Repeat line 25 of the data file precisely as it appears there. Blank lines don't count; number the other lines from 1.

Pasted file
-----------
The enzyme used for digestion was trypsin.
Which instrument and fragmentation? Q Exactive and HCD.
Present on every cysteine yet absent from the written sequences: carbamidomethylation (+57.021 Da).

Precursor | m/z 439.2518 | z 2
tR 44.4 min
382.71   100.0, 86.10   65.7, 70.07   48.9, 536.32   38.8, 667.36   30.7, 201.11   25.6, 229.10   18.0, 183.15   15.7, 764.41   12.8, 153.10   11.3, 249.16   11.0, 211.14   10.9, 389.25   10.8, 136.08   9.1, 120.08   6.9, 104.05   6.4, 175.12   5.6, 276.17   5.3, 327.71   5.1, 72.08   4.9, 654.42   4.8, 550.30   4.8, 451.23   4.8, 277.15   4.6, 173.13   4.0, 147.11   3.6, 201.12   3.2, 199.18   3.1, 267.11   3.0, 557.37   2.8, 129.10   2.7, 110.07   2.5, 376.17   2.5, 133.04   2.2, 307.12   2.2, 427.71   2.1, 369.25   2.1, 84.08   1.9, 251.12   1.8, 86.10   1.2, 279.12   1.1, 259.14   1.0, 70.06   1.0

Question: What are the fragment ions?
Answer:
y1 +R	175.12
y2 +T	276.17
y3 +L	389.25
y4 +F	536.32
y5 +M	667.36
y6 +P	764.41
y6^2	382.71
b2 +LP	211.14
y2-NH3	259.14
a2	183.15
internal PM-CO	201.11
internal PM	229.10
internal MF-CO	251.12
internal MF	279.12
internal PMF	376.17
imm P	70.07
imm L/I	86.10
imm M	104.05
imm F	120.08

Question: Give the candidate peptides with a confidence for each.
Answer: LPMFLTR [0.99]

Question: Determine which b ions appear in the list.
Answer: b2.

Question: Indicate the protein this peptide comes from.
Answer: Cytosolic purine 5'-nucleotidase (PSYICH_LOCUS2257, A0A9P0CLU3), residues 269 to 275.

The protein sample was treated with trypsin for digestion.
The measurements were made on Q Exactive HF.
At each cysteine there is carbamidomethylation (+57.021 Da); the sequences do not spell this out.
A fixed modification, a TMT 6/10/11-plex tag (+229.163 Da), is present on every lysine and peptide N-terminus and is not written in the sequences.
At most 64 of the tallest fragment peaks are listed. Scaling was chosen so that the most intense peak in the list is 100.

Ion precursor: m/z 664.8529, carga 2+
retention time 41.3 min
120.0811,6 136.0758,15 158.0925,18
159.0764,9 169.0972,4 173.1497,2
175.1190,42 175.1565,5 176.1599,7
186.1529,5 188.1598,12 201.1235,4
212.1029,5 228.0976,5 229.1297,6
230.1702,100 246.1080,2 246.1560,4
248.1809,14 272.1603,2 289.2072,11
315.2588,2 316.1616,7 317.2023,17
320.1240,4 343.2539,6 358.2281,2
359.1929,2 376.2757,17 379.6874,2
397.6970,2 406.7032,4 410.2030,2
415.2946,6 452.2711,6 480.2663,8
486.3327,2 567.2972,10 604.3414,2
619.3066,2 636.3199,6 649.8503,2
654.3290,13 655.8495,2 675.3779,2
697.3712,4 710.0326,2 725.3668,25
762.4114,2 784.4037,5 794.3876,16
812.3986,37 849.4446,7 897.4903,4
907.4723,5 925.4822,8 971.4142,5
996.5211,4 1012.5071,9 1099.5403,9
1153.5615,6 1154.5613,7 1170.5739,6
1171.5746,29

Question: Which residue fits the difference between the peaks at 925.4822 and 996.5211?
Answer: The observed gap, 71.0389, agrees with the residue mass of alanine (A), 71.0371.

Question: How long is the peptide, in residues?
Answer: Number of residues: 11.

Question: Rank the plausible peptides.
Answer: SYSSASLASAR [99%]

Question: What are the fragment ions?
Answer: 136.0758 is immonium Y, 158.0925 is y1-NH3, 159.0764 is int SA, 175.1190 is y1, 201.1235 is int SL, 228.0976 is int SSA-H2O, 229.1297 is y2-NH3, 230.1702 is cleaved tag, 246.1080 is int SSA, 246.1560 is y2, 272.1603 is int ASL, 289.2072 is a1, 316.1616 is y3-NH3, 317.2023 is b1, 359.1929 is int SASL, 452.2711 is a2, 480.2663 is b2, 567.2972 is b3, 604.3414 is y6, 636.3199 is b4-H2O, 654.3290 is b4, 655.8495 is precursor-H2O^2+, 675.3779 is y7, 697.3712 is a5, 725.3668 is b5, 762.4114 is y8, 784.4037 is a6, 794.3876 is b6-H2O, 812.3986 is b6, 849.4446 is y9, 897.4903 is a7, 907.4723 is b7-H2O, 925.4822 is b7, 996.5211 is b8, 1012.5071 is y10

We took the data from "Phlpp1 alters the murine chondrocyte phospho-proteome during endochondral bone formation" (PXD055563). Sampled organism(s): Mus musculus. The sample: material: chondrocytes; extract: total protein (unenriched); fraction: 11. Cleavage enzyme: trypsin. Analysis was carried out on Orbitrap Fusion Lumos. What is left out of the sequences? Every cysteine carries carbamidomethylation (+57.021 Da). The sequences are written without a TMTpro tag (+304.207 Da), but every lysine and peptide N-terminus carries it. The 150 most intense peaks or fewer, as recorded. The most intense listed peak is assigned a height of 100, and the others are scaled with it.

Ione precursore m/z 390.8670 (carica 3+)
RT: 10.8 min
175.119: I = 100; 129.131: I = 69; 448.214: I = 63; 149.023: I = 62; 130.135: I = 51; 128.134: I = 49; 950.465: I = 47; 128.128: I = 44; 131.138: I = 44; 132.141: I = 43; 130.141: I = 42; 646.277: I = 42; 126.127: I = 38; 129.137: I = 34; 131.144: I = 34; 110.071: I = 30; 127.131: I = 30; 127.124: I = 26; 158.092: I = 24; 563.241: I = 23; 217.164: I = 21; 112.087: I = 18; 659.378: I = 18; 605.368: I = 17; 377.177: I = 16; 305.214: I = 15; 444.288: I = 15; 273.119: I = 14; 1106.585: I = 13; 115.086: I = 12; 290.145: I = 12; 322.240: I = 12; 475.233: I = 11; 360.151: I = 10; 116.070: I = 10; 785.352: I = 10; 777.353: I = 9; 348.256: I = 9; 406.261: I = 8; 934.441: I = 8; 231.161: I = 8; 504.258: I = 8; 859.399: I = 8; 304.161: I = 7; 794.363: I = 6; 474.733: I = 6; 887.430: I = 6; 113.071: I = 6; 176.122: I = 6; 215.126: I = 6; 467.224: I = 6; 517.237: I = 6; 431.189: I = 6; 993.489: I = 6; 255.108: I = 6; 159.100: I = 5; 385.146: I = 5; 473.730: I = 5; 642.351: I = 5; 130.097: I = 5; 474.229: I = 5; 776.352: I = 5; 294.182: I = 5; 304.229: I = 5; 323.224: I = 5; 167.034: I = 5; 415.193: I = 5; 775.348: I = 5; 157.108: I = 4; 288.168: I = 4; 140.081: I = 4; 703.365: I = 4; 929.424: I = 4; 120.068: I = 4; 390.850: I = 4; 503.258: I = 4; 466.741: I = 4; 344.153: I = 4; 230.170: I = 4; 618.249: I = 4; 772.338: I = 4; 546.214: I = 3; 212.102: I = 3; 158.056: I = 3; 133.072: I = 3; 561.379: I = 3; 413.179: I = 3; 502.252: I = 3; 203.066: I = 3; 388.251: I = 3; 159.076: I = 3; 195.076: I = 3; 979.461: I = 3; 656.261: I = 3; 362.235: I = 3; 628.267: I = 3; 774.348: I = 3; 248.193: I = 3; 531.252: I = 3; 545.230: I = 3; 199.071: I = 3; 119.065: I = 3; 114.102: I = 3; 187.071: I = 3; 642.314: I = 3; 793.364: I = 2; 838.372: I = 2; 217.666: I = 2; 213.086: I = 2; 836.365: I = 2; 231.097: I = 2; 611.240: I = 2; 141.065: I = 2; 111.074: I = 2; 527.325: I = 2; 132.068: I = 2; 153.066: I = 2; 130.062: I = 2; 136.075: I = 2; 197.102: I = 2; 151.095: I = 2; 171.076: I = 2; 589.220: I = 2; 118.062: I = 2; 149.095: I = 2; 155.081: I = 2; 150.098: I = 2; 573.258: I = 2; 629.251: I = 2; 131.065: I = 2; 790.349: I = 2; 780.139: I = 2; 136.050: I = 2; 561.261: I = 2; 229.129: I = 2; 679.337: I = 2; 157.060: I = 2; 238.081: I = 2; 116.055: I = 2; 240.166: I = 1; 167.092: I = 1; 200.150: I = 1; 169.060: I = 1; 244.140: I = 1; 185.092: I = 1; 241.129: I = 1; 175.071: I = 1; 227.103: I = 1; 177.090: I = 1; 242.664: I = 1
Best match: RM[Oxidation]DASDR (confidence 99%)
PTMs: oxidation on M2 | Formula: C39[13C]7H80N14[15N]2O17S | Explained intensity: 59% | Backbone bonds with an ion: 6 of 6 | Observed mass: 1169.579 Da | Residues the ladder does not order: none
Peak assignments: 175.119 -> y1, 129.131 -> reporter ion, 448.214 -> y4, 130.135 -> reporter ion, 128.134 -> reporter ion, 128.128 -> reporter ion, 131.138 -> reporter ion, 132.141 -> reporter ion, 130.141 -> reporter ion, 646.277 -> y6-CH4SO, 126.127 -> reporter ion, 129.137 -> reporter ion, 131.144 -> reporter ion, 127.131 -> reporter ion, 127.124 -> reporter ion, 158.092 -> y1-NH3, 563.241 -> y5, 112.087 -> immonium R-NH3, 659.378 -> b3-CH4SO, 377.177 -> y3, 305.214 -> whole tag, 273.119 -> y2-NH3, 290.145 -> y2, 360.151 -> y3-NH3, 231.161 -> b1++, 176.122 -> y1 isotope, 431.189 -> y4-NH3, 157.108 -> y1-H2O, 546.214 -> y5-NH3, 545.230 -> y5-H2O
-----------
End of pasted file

imm L/I	86.10